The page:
Biomarkers for brain concussion
Brain concussion, a common form of mild traumatic brain injury (mTBI), is a serious medical and societal issue. Of particular concern are individuals who are at high risk of suffering multiple concussions – such as athletes playing collision sports – because repeated concussions may contribute to chronic neurological impairments and neurodegenerative disease. There is evidence that the long-term adverse effects of repeated concussion are due to the recurring insults occurring before the brain has recovered from the initial concussion and is in a period of increased cerebral vulnerability (ICV). Currently there are no reliable markers that indicate when the brain is no longer in this state of ICV, but the identification of such biomarkers would allow them to be used to guide medical decisions, so as to mitigate the effects of repeated concussion.
There are a number of promising concussion biomarker platforms. Physical, psychological, and cognitive symptoms are common after concussion, and symptom scales and neuropsychological testing are currently used in concussion management. Magnetic resonance imaging (MRI) is a non-invasive tool that may identify changes in the brain after a concussion, and be used to monitor the recovery of these changes. Blood samples can be used to measure markers that may provide information about the pathophysiology, progression, and recovery of concussion. While each of these platforms has potential as a concussion management tool, more detailed studies are required to characterise and validate the reliability of these methods in diagnosing concussion, determining recovery, and preventing the effects of repeated concussion. However, due to the relatively mild effects of a single concussion, the progressive and chronic nature of the effects of repeated concussions, and other confounding factors, it is difficult to study this in humans. Thus, an animal model of concussion is a means to conduct rigorous, invasive, and time- and cost-sensitive studies, and to inform for an evidence-based translation of these findings to the human setting.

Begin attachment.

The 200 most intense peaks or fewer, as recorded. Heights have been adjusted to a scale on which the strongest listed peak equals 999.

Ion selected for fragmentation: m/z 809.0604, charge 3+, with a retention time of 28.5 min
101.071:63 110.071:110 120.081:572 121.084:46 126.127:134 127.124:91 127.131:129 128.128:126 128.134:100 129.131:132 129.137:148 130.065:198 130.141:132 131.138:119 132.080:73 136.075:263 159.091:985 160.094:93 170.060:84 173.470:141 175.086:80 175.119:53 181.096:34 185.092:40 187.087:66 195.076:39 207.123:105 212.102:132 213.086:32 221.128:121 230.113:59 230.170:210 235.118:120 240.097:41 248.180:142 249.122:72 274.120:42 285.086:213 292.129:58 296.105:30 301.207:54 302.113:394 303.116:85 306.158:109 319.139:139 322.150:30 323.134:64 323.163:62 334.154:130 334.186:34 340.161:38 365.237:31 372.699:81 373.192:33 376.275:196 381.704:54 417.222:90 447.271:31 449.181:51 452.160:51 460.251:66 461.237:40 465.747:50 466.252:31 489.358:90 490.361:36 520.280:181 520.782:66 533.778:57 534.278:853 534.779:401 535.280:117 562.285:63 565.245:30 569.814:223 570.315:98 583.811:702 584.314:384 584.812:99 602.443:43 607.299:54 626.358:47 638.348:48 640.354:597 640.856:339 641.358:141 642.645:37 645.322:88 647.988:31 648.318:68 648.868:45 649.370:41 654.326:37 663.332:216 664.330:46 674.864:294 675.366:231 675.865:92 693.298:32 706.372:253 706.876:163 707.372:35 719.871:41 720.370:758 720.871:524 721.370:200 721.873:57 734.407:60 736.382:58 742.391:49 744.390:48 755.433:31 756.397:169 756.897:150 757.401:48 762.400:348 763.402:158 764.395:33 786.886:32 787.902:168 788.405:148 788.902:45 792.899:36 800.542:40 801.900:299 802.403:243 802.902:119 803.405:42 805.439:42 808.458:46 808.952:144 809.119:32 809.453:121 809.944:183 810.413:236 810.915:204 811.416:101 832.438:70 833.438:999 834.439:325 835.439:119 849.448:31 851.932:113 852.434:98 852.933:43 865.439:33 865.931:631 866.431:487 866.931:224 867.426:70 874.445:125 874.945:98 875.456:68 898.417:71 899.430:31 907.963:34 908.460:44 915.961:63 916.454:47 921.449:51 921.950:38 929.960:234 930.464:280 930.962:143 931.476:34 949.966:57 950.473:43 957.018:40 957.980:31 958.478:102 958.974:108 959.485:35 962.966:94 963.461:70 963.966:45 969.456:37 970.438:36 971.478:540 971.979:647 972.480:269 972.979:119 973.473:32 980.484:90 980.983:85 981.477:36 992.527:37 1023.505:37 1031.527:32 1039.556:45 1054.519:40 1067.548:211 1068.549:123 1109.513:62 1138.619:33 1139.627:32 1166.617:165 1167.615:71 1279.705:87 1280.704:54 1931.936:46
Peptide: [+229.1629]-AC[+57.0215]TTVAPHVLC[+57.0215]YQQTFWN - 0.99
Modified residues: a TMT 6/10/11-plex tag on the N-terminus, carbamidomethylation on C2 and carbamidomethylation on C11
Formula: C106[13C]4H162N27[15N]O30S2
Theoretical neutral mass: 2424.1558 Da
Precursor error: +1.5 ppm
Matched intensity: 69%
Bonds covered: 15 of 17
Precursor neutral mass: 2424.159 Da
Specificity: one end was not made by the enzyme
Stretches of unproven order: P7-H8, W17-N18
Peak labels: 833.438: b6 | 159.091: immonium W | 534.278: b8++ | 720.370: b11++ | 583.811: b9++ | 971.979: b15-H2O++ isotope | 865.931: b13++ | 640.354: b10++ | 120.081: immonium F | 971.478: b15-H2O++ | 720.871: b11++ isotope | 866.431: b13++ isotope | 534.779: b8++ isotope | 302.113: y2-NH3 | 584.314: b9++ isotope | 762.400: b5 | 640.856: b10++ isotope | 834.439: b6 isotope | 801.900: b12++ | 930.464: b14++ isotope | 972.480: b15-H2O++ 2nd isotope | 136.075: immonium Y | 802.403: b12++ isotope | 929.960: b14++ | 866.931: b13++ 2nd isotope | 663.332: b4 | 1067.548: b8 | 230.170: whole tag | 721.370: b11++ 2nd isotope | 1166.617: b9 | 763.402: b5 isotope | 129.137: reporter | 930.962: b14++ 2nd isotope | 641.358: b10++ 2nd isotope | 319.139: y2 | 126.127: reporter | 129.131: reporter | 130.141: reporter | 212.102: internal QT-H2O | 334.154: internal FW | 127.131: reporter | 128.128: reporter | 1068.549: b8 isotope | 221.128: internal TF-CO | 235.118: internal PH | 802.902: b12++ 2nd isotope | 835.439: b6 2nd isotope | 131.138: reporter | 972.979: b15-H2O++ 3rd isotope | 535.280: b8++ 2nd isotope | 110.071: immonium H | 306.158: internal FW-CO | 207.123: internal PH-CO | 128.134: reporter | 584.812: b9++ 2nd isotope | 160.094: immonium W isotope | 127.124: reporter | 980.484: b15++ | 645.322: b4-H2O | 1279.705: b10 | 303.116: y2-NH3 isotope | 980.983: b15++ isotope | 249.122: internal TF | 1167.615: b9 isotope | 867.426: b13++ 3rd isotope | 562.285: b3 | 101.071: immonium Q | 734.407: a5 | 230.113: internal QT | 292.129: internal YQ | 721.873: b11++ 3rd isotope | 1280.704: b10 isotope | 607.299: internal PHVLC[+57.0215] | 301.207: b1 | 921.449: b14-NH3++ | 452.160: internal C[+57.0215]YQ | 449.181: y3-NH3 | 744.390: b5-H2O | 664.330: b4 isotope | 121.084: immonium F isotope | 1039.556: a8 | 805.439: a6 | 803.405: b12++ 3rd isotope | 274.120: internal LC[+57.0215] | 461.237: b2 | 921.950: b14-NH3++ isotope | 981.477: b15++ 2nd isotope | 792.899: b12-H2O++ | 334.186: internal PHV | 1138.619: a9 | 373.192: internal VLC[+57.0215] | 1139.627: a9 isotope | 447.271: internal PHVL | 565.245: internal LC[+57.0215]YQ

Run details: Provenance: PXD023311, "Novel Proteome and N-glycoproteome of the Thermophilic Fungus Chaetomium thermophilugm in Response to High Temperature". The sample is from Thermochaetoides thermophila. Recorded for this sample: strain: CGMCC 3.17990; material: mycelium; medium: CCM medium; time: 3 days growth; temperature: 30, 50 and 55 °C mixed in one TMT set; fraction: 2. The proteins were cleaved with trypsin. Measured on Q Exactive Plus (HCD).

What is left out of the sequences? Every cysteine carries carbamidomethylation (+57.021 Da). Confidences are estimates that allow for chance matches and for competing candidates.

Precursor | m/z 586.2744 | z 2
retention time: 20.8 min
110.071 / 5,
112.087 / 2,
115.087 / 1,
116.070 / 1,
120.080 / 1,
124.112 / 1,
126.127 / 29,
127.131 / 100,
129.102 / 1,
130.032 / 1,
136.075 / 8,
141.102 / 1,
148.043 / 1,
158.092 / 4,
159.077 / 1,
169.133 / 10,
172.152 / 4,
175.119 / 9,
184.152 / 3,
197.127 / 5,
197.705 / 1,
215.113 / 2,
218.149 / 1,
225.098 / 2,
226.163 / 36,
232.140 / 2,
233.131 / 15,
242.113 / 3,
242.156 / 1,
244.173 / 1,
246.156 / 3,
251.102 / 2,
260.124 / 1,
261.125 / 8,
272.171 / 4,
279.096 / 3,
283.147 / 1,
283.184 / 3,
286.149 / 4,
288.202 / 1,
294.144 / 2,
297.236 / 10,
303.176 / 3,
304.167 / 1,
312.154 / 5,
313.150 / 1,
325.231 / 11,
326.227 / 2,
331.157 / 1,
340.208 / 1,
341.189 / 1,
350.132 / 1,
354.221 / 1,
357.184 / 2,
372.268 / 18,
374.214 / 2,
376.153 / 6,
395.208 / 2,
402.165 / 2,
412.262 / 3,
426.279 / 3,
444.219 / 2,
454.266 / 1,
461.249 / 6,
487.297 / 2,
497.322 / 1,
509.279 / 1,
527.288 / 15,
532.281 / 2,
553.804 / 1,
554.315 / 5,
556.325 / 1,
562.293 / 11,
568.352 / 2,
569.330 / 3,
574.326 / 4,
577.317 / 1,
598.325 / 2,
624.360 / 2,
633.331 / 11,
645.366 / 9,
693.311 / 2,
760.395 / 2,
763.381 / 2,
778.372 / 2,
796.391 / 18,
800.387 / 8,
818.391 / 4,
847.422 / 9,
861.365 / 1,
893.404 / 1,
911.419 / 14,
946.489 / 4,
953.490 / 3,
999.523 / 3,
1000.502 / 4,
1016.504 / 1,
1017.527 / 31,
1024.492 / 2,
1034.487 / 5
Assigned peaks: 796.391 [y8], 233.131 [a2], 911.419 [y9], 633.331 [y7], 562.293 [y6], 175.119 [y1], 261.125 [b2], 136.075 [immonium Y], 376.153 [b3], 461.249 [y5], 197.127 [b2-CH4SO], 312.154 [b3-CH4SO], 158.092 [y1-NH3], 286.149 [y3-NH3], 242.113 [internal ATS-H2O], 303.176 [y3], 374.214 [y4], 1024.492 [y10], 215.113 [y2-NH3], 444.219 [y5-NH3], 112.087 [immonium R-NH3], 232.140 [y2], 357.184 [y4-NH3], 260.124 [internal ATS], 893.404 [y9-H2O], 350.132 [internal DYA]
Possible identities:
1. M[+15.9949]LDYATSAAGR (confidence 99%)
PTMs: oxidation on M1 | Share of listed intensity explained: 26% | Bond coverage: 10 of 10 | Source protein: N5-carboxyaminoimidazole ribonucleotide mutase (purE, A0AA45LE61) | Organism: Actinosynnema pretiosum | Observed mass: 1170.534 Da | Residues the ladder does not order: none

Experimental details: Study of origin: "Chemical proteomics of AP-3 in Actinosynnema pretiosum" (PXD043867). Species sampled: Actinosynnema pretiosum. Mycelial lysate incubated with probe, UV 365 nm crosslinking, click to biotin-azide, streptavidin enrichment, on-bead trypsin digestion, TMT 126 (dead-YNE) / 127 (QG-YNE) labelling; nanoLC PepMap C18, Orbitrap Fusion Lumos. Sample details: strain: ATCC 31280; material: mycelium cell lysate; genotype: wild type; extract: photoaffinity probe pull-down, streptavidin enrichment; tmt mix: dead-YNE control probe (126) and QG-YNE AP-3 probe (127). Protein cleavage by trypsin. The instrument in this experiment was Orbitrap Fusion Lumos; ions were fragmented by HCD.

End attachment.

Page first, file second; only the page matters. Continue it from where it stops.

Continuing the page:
Our outstanding multi-disciplinary and internationally renowned team will employ a translational research approach that incorporates a novel animal model and human studies to identify, validate, and implement multimodal MRI, blood, and neuropsychological biomarkers of concussion in both sexes. We use a unique rat model of concussion and also have unique access to male and female professional and amateur athletes from Australian sports with a high incidence of concussion. Our innovative studies will advance the understanding of mTBI, identify practical biomarkers of concussion, and may transform the clinical management of these injuries worldwide.
- David Wright, NIF Fellow, PhD Student
- Steven Mutimer, Masters Student
- Dr. Andrew Gardner and Professor Peter Stanwell, University of Newcastle, Australia
- Professor Andrew Kaye (Department of Surgery), Professor Terence O'Brien (Department of Medicnce) & Professor Patricia Desmond (Department of Radiology), The University of Melbourne, Australia
- Professor Leigh Johnston and David Wright, Florey Neuroscience Institutes, The University of Melbourne, Australia
- Professor Denes Agoston, Uniformed Services University of Health Sciences, USA
- Prof. Grant Iverson, Harvard University, USA
- Australian National Health and Medical Research Council (NHMRC)
- The Melbourne Neuroscience Institute
- The University of Melbourne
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